TOKYO -- Tax authorities around the world will soon get a powerful new weapon in the fight against tax avoidance, reports Asian Review.
Next year will see the launch of the Common Reporting Standard, a new global system for the automatic exchange of financial account information between national revenue bodies. Set for launch in September 2018 the CRS has already been hailed as a game-changer.
The system represents the international community's response to criticism of rampant tax avoidance through offshore accounts in the Panama Papers.
"Assets held by wealthy people will become fully visible," said senior Japanese tax official. "Its power will be tremendous."
That view appears to be no exaggeration.
Established by the Organization for Economic Cooperation and Development, the system automatically provides for the exchange of information on accounts across jurisdictions.
The data will include the names and addresses of account holders as well as the account balances and interest and dividends earned on the holdings.
Until now, tax authorities have had to make individual requests to exchange such information. In most cases, the country making the request needs to already be in possession of specific details about the taxpayer in question. Moreover, it is a laborious process involving vast amounts of paperwork.
The CRS, in contrast, will provide instant and automatic exchange of electronic data on all reportable accounts on an annual basis.
The National Tax Agency in, say, Japan will annually receive information about accounts held by Japanese citizens at Swiss banks and brokerages from the Swiss tax authorities.
Regional taxation bureaus and tax offices will then use the information and their own records to identify possible cases of illegally concealed assets. They may find, for instance, a business owner with substantial undeclared deposits in a Swiss bank account. The bureau would then consider a full-scale investigation.
A total of 101 jurisdictions are expected to take part in the CRS. The U.S. will not join the system, but many notorious tax havens like the Cayman Islands will participate.
"For tax authorities, the reams of information to be obtained through the CRS will be a treasure trove," said a Tokyo tax accountant who has been inundated with inquiries from clients about the system.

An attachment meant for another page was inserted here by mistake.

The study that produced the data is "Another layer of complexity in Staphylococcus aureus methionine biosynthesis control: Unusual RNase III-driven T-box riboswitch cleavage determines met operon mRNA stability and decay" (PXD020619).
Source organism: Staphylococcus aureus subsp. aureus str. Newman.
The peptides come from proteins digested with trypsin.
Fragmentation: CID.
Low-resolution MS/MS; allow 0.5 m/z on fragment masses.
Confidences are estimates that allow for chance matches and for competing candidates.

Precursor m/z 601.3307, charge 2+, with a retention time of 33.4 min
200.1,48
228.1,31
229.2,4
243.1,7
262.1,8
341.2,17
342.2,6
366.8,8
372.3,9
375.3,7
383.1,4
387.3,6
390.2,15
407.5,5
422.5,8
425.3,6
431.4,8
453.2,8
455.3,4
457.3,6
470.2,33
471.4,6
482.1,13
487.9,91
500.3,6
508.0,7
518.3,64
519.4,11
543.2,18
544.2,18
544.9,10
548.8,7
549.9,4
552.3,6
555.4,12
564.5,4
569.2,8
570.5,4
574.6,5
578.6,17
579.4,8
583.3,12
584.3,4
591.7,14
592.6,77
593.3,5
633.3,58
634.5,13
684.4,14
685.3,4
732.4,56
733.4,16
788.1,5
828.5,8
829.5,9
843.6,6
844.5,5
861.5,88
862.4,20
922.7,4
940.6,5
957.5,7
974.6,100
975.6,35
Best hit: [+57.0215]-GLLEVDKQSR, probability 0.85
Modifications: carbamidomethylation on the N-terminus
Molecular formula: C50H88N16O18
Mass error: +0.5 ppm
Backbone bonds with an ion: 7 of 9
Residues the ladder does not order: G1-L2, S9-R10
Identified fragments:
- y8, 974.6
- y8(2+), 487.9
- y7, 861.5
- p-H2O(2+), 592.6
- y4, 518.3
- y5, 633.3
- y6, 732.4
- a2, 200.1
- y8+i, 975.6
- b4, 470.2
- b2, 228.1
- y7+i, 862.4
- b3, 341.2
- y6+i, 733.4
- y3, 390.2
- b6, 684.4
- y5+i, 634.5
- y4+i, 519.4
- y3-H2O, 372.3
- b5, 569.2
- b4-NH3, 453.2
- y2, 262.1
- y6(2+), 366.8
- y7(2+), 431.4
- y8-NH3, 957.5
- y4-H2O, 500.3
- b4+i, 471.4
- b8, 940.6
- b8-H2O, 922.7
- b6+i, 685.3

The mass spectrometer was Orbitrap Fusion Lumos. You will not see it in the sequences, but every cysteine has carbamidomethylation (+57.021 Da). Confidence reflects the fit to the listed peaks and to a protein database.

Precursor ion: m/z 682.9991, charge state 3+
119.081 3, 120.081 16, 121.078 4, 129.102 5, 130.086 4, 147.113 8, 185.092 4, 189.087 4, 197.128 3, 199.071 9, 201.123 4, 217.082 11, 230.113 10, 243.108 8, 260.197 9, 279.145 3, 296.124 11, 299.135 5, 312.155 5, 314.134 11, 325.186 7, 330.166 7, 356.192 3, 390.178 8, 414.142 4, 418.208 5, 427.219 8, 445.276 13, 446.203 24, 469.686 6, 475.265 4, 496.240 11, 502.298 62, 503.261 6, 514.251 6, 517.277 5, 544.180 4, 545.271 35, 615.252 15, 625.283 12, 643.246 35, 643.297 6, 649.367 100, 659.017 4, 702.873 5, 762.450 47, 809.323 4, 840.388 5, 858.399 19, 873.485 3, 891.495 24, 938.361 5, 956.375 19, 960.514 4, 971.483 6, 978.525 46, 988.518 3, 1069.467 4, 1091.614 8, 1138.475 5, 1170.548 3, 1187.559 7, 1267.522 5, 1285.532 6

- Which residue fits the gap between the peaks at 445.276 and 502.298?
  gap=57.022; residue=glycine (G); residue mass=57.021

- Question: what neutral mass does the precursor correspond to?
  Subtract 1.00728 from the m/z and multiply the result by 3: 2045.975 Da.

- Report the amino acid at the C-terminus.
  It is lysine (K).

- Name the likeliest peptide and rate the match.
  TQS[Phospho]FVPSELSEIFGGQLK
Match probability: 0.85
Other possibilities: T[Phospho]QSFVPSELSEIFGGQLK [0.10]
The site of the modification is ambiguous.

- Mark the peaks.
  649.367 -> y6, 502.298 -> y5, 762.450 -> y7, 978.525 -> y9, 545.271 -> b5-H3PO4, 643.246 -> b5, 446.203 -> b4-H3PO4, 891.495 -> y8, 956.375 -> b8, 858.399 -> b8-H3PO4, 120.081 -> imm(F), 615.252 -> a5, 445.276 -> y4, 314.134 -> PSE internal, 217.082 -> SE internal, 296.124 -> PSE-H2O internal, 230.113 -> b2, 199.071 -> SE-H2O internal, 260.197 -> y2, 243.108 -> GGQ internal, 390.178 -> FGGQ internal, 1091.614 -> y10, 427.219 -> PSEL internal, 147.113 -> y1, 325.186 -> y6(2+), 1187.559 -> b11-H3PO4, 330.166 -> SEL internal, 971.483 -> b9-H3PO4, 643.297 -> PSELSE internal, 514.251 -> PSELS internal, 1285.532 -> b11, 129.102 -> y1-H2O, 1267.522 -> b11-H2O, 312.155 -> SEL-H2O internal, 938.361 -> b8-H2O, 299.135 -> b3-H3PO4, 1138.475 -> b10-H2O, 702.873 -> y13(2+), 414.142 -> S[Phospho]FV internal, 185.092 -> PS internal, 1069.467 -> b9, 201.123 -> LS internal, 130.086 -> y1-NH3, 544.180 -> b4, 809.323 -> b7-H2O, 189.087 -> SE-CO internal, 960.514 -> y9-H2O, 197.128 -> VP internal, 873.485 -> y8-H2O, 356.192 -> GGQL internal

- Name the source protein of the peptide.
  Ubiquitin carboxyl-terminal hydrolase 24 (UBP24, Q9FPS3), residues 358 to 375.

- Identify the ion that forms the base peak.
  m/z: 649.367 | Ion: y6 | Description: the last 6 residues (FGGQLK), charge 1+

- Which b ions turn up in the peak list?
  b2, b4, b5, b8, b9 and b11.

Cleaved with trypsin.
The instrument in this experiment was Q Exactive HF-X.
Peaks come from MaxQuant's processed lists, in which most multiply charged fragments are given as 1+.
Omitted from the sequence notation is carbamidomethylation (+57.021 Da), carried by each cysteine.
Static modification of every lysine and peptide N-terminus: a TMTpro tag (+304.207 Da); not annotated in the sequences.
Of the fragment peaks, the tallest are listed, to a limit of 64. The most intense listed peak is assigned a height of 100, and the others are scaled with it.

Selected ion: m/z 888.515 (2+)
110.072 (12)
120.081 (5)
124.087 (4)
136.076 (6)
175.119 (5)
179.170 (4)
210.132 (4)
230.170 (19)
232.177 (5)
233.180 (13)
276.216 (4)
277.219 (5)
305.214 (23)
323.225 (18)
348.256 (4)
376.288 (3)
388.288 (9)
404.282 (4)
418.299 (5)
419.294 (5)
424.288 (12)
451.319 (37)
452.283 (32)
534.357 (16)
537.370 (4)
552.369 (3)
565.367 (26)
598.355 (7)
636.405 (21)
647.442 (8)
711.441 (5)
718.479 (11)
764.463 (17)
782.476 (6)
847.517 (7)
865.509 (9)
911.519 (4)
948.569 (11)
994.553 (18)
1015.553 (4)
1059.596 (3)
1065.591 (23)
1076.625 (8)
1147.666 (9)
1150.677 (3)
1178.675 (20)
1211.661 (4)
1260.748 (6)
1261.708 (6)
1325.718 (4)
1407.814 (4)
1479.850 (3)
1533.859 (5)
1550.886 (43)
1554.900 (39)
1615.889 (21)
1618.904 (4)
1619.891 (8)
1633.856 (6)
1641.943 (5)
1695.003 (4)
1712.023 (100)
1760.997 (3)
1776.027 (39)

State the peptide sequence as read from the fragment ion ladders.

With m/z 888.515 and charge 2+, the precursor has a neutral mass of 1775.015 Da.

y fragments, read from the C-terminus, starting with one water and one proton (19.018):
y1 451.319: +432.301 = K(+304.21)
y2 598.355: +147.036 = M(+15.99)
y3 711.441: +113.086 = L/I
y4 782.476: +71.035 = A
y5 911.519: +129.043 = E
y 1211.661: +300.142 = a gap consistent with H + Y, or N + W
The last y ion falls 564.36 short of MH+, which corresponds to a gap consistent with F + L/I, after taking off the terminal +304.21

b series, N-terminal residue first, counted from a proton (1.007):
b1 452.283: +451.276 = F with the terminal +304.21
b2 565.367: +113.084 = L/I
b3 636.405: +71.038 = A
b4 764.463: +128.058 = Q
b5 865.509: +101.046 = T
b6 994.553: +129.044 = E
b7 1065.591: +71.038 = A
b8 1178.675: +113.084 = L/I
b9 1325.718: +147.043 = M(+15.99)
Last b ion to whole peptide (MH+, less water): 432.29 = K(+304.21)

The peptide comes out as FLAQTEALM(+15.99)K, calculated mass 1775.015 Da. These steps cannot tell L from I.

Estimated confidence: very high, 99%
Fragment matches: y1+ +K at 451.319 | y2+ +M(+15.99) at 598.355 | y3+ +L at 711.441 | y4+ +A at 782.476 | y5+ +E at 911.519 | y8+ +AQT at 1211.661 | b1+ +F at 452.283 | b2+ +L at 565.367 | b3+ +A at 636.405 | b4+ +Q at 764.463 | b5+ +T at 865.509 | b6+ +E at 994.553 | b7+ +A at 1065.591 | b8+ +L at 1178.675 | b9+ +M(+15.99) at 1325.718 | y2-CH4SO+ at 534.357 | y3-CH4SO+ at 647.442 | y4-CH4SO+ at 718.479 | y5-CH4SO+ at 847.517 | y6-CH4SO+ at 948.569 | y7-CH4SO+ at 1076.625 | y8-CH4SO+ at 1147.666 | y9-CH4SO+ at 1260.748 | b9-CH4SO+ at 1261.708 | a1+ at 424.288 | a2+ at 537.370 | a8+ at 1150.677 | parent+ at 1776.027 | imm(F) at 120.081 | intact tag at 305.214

They typically ask whether unreported assets will be disclosed. A growing number of wealthy Japanese taxpayers are showing an interest in investments in Cambodia, a nonparticipant, according to a financial industry executive.
The Japanese tax authorities have expressed high hopes over the effectiveness of the CRS as it has become increasingly tougher to probe into people's assets in recent years.
The country's on-site investigations for the collection of inheritance tax, for instance, have decreased significantly. In the 2015 operation year ended in June 2016, the number of such investigations totaled 11,935, down 20% from its peak in 1998. The total amount of undeclared inheritance tax liabilities was approximately 300 billion yen($2.67 billion), only about half the all-time high, recorded in 1995.
The emergence of sophisticated financial and investment instruments like derivatives has made it difficult for any one country to keep track of all assets held by individuals.
Another factor that has increased the burden on Japanese tax inspectors is the tighter rules on investigations introduced in 2013. One requirement is that tax authorities must now maintain records of the reasons for all punitive actions they take.
But the release of the Panama Papers last year revealed how a law firm Mossack Fonseca helped clients worldwide create offshore accounts to conceal assets or dodge taxes. The revelation led to global uproar about fairness and transparency in taxation.
"It is important to build up a tightknit network [under the CRS]," Hidenori Sakota, head of the National Tax Agency, said recently. "Making assets fully visible will serve as an effective deterrent."
In 2014, the Tokyo Regional Taxation Bureau set up a special task force to investigate wealthy taxpayers.
Operating from the bureau's headquarters near the Japanese capital's iconic Tsukiji fish market, the group is made up of 10 vastly experienced tax officers. Similar squads have also been created in the regional taxation bureaus of Osaka and Nagoya in 2014.
One of high-profile case that has been exposed by the elite investigation teams centered on over 150 billion yen of unreported gift tax liabilities owed by the founding family of Keyence, a major manufacturer of sensors and other electronic devices.
But some experts have expressed skepticism about the effectiveness of the CRS. There are questions, for example, over whether financial institutions have the ability to identify the "true holders" of accounts that have been opened under the names of other individuals or companies.
The lack of U.S. participation will also undermine the strength of the CRS.
The launch of the CRS will pose a test for tax authorities. They will have to demonstrate an ability to use this new tool effectively in tackling the increasingly complicated challenges of collecting taxes from individuals who are determined not to pay.